I’ve always had this monomaniacal, git ’er done attitude. It comes with being stubborn. True, I never was the most faithful to some of my projects (think unfinished scrapbooks, abandoned novels and—oh, is that load of whites still in the dryer?)—but if I really wanted something, if I really set my heart on it, it would happen.
My mama said I could do anything I wanted to do. And she didn’t mean it as a universal maxim.
Now that my grit and determination has been established, I should be able to launch into a compelling story of a career-driven girl turned homemaker-in-training. But I was won to homemaking at eleven and had no real aspirations beyond the vague goal of being a veterinarian (what girl doesn’t?). To my credit, I did have these big plans of starting a pet store in my bedroom, complete with all sorts of rodents and lagomorphs. I mentioned I was monomanical in my passions. It’s true. I could explain in detail the various illnesses of pet rats, tick off all the dog breeds recognized by the AKC and argue whether or not you’re fit to own a horse. There was a little bit of priority shift from that to homemaking, to say the least.
When I first learned about the idea of daughters training to become full-time mommies and keepers at home, I fell in love with this gigantic, world-impacting, multi-generational vision. I wanted to do something big. This seemed pretty big to me—training the next generation of world-changers, marrying and supporting the next C. S. Lewis, Martin Luther or Ronald Reagan, turning the home into a hub of ministry.
I was hooked.
Being eleven, I still had a pretty wait yet before actually marrying or raising children; I still was trying to figure out long division. (That was ugly.) I latched onto the idea of stay-at-home daughters—namely, supporting my daddy’s vision. Doing something big for him. Something—I don’t know what. But it would be big. Huge.
I asked him—several times, because apparently he didn’t quite share the scope of vision I did—“Daddy, what do you want me to be doing with my time? How can I help you?”
He always answered, “Help your mom out.”
I would make a box of macaroni and cheese that day and wonder why, when he had this passionate, intelligent, on-her-toes-ready daughter, he kept telling me to just help my mom out. Where were the ministry plans? Where was the book deal? Where was the speaking tour schedule?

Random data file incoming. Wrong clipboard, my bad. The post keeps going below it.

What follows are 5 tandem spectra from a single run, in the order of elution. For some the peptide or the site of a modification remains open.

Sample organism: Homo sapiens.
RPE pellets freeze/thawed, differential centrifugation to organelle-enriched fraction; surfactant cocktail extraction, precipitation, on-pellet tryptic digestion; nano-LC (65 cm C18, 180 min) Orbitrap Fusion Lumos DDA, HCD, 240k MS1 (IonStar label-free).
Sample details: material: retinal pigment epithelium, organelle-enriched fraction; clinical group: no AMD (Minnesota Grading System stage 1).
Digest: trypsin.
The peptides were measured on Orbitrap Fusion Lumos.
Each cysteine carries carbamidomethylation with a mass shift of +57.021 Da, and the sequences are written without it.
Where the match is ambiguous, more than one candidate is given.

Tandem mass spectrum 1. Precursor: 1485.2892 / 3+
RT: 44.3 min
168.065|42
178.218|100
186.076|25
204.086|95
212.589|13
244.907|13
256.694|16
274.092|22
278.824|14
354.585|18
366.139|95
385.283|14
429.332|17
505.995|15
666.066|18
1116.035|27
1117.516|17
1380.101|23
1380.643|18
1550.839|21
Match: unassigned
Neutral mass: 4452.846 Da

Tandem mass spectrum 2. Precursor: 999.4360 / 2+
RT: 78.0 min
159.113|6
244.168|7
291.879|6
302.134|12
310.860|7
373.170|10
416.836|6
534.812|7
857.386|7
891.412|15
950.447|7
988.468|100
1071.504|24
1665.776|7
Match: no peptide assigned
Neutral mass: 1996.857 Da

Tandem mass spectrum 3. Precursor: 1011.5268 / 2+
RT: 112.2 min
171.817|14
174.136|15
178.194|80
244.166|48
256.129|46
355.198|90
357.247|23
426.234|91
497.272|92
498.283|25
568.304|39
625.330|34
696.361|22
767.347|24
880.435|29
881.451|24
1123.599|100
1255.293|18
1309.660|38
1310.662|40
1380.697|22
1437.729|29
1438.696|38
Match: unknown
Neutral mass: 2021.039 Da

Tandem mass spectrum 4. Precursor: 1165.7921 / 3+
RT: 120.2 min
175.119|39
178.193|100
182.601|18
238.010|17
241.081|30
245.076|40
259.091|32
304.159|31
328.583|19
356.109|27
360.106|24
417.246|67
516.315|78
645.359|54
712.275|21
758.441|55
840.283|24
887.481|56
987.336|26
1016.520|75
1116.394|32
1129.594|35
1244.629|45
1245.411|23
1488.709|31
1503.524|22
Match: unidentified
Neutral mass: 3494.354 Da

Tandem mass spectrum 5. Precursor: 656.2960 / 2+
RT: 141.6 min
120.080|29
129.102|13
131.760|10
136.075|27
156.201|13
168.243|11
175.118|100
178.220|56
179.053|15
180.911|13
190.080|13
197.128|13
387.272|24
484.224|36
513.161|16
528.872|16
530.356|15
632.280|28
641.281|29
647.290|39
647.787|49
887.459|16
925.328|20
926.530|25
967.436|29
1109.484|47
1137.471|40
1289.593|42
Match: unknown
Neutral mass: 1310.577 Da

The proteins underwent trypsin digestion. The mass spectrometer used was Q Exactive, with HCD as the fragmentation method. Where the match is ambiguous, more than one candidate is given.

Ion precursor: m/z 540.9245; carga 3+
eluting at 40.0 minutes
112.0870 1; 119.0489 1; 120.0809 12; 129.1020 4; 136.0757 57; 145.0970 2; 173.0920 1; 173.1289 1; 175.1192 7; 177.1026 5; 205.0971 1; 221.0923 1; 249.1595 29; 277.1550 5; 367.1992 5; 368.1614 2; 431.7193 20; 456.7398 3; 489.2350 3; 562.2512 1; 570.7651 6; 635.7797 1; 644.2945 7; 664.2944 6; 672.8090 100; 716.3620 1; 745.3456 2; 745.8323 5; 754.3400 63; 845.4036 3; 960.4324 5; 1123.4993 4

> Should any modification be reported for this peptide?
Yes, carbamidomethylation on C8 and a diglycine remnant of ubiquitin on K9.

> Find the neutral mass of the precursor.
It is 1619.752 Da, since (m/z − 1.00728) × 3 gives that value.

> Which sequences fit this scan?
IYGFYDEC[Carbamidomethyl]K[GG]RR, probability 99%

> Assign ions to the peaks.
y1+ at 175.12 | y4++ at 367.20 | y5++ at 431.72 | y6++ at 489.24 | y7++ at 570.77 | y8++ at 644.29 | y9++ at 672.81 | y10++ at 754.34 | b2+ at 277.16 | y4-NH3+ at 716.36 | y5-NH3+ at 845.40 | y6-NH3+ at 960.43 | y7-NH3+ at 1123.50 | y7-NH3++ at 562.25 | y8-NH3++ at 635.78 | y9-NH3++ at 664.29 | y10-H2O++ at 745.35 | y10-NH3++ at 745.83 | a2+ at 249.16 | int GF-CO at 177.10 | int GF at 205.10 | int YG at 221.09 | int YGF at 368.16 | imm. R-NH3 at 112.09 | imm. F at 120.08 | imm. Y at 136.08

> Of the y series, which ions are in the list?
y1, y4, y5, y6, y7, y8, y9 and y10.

I could do all that. Not only could I do it, I wanted to do it. I was totally surrendered.
Surrendered, that is, unless it meant learning to do things I wasn’t naturally good it. Boring things. Things like doing the after-dinner dishes on soup day (i.e. an hour of spoons, half-filled bowls and unending torture). Things like keeping on top of my chores so that my mama didn’t have to remind me. Things like getting off my beloved laptop to start up supper.
I hate “duh” moments, but they happen to me all the time. I realized that I was trying to do everything but what God wanted me doing. Here I was pining for the “big things” while ignoring this ministry literally crawling all over my lap (baby sisters, you know). What is ministry but the glorification of God in the context in which He has placed me? Just because the day by day chores and mundane routines didn’t earn accolades and Pulitzer Prizes didn’t mean that it took less passion and vision to faithfully continue in them. In other words, it’s not the “work” itself that defines how much my labor is worth. It’s the Employer.
That’s the life I live right now—nothing big. Nothing huge. But it’s where God wants me to be. It’s where I’m growing the most. It’s where I’m being challenged and stretched and molded into a vision-oriented young woman whose passion isn’t dampened by toddler tantrums and scrubbing toilets.
You know what? I love it. Off on a speaking tour—authoring the next bestseller—doing something “really big”—I wouldn’t have the opportunities I have now to love, learn and live. For me, the passion doesn’t come from the revolutionary aspects of reading poorly rhymed picture books to my baby brother. The passion comes from the fact that I believe God has placed me in my big, noisy family for a reason—His glory.
What I make of that—that’s pretty huge.
By Bailey, Big House in the Little Woods